As noted above, the thermal conditioning device 20 can comprise a TED, for example, a Peltier device, which can include at least one pair of dissimilar materials connected electrically in series and thermally in parallel. In some embodiments, the dissimilar materials are mounted between a pair of plates positioned on the cold and hot sides of the device. The plates can provide for heat conduction and electrical insulation. A thermal interface material (e.g., grease, pad, or solder) can be used to conductively couple the cold or hot side plate to a conduction member, such as fins or the like. Fluid, such as air, can be passed over the conduction member to transfer heat by convection. In other embodiments, one or more intermediate elements (e.g., conduction elements) can be provided between the plates and the conduction element and/or the dock 14, thereby transferring heat between the TED 20 and the dock 14 by conduction.

In some embodiments, the dissimilar materials comprise a series of n-type and p-type semiconductor elements that are connected electrically in series and thermally in parallel. An electrical circuit is configured to pass current through the dissimilar materials so as to selectively create a cooled (and an oppositely oriented heated) side. Depending on the direction of electrical current passing through the thermoelectric device, one side of the device will be heated and the opposing side will be cooled.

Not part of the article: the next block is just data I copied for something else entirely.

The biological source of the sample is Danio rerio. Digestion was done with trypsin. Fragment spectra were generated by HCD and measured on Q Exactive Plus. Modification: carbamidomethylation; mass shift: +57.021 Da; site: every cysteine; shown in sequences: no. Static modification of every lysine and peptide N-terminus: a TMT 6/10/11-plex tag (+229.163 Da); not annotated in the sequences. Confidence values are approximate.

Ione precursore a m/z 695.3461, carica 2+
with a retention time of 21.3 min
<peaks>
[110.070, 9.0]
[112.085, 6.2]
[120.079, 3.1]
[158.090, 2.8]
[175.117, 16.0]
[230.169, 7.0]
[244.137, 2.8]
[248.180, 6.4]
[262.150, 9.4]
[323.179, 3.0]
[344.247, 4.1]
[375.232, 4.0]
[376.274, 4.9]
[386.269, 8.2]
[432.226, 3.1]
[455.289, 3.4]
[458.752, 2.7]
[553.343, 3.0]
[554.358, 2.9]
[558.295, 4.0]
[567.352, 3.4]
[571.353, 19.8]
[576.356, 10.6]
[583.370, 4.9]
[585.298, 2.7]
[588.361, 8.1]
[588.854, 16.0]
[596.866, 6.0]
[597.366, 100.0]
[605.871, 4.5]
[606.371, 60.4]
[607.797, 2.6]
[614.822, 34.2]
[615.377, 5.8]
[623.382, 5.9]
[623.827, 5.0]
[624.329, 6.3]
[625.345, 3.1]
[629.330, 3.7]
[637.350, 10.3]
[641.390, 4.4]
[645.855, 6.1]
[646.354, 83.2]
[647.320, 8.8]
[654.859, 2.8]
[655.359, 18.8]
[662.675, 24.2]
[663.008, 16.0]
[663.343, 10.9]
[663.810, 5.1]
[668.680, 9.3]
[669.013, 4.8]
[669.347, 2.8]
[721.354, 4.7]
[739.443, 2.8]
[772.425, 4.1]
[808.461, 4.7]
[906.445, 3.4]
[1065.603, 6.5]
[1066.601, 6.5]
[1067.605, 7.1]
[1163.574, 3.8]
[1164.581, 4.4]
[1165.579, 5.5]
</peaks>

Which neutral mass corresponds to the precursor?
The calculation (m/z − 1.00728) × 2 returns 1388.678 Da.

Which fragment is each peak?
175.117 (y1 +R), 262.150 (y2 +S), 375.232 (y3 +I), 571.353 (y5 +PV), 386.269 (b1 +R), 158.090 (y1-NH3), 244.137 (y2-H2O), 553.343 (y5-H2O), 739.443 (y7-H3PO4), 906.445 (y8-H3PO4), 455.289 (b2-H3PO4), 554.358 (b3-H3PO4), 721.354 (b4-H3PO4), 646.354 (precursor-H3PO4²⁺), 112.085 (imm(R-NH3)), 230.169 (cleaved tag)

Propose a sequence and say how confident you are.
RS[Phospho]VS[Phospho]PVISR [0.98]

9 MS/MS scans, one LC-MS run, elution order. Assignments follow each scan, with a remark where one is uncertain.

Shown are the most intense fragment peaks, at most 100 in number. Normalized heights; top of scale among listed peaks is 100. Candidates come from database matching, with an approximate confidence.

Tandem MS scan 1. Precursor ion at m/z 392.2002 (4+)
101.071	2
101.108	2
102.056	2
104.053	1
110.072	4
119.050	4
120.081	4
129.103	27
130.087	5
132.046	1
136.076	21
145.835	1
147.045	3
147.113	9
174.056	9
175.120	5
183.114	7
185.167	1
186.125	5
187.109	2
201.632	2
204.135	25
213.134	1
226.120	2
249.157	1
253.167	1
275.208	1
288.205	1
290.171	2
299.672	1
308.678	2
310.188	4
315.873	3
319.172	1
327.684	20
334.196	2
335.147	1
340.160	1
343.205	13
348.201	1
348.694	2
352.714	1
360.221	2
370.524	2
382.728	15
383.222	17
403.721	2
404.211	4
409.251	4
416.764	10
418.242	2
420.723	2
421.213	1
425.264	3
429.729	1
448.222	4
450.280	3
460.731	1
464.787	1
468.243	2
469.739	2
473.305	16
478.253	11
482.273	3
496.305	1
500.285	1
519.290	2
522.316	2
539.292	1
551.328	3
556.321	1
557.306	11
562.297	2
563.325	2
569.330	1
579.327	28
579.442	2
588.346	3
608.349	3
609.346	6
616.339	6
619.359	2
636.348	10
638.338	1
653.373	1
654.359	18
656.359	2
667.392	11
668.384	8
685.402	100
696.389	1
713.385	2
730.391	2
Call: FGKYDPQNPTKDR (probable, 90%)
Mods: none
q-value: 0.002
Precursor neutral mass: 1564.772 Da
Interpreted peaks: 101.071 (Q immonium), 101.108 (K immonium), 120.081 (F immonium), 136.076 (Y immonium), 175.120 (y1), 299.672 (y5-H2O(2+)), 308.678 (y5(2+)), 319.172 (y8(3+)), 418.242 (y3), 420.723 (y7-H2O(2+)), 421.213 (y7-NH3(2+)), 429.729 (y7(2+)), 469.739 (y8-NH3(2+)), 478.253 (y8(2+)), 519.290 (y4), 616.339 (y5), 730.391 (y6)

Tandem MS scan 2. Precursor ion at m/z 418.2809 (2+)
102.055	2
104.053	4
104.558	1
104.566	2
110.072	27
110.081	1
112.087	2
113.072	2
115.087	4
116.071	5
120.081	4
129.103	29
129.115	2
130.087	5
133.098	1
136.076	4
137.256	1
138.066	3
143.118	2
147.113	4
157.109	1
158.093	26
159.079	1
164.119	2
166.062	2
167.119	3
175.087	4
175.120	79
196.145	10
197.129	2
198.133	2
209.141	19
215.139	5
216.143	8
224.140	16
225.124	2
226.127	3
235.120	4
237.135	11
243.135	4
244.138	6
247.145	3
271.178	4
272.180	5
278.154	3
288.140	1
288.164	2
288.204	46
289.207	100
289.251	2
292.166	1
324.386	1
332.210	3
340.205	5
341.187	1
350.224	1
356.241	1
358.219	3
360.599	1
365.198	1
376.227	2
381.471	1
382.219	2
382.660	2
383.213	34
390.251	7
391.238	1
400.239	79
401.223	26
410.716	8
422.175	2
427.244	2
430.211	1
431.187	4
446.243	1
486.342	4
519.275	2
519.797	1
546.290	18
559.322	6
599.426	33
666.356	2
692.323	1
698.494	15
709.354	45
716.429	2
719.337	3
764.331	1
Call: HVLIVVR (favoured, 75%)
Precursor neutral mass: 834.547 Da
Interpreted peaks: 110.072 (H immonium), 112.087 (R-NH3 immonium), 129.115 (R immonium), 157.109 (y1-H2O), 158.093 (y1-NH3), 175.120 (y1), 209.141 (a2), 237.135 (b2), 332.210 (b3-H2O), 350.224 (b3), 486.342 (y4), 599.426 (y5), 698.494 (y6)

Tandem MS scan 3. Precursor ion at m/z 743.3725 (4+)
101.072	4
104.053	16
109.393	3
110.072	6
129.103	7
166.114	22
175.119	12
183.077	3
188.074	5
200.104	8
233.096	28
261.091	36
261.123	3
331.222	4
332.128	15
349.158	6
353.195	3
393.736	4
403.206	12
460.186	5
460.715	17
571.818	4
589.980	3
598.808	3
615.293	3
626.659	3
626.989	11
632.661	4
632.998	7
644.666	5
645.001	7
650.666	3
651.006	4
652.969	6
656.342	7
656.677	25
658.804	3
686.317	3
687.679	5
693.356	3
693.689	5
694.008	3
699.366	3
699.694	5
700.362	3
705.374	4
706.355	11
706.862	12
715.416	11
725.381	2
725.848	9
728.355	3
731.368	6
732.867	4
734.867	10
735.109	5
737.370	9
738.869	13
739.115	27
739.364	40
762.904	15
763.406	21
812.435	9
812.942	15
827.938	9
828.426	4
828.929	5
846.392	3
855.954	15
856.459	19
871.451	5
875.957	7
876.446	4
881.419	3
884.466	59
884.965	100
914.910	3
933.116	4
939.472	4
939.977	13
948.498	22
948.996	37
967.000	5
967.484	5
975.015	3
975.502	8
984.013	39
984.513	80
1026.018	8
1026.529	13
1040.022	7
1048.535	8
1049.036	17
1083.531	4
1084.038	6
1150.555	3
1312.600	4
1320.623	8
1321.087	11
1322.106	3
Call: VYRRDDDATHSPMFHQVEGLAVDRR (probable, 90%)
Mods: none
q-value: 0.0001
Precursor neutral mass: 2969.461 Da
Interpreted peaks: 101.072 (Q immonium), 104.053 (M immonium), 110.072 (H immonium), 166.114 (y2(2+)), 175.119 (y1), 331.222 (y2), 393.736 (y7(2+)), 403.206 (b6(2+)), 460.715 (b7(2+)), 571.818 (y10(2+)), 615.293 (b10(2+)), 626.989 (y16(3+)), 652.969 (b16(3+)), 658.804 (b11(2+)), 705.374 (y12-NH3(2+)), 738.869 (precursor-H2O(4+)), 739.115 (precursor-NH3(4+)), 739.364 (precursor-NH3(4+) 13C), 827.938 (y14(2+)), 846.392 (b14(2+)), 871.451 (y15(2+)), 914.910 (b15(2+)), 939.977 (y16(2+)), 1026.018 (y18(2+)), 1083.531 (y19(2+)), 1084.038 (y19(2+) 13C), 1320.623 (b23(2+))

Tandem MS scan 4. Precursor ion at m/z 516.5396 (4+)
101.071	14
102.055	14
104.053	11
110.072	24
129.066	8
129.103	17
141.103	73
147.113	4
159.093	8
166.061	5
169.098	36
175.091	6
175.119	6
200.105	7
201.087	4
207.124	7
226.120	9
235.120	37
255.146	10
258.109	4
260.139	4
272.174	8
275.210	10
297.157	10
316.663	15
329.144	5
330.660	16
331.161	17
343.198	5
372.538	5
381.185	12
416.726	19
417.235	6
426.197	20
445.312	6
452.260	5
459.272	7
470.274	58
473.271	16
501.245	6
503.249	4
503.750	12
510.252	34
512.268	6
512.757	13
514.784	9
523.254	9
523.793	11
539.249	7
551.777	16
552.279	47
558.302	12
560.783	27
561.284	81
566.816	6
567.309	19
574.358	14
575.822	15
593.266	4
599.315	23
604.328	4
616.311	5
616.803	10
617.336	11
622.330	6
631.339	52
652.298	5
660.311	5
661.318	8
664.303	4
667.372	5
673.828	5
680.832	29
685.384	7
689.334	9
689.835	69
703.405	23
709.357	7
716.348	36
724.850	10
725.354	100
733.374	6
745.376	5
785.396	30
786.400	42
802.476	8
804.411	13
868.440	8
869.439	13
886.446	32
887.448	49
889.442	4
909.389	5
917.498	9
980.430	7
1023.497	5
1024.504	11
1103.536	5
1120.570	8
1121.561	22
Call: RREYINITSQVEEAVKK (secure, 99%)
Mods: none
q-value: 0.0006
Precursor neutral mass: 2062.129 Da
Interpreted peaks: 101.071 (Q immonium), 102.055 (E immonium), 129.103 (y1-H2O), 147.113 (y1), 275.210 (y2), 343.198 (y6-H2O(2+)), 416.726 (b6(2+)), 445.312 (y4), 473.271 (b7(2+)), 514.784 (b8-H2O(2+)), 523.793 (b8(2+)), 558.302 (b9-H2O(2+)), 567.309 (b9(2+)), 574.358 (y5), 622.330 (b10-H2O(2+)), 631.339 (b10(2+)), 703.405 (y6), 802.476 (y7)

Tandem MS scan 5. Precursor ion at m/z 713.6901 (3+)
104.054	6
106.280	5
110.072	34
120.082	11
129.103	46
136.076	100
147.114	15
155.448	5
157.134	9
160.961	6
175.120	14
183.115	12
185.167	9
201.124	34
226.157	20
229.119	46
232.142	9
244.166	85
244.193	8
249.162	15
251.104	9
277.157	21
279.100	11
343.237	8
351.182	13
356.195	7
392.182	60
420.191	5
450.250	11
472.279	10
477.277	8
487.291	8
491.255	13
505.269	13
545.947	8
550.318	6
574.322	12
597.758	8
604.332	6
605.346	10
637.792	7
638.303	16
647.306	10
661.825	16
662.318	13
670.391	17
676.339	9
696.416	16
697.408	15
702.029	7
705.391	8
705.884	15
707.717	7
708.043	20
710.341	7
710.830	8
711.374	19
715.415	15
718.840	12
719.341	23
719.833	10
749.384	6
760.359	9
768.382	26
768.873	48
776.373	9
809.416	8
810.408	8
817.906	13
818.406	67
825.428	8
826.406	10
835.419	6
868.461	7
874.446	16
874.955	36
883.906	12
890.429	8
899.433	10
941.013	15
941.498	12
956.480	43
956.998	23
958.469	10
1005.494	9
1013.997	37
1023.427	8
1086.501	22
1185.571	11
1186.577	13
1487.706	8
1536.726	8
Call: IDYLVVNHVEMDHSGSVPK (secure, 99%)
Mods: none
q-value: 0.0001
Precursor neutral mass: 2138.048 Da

In some embodiments, a controller (not shown) controls the operation of the thermal conditioning module 12. For example, the controller can allow the user to regulate when the thermal conditioning module 12 is activated and deactivated. In some embodiments, the controller receives an input from a sensor (e.g., a temperature sensor, a humidity sensor, a condensation sensor, etc.), which can be used in a control algorithm that helps regulate the operation (e.g., on or off, duty cycle, etc.) of the thermal conditioning device 20 (e.g., TED). Such an algorithm can be configured to provide for a desired cooling effect for the module, for fault protection, safety reasons, and/or the like. In certain variants, the controller is configured to communicate with, or receive signals from, other systems of the vehicle. For example, the controller can be in data communication with a signal that is indicative of whether the vehicle is in operation (e.g., the ignition has been activated), an occupant is positioned in the vehicle, and/or the like. Thus, in some such embodiments, the controller can be configured to allow the thermal conditioning module 12 to operate only if certain conditions are met (e.g., the vehicle is operating, an occupant is positioned in an adjacent seat, temperature/humidity levels are within a specific range, etc.). Electrical power from the vehicle's electrical system can be provided to the controller, fluid transfer device 17 (e.g., fan or blower), TED or other thermal conditioning device 20, sensors and/or any other components via electrical wires and/or some other direct or indirect electrical connection (not shown).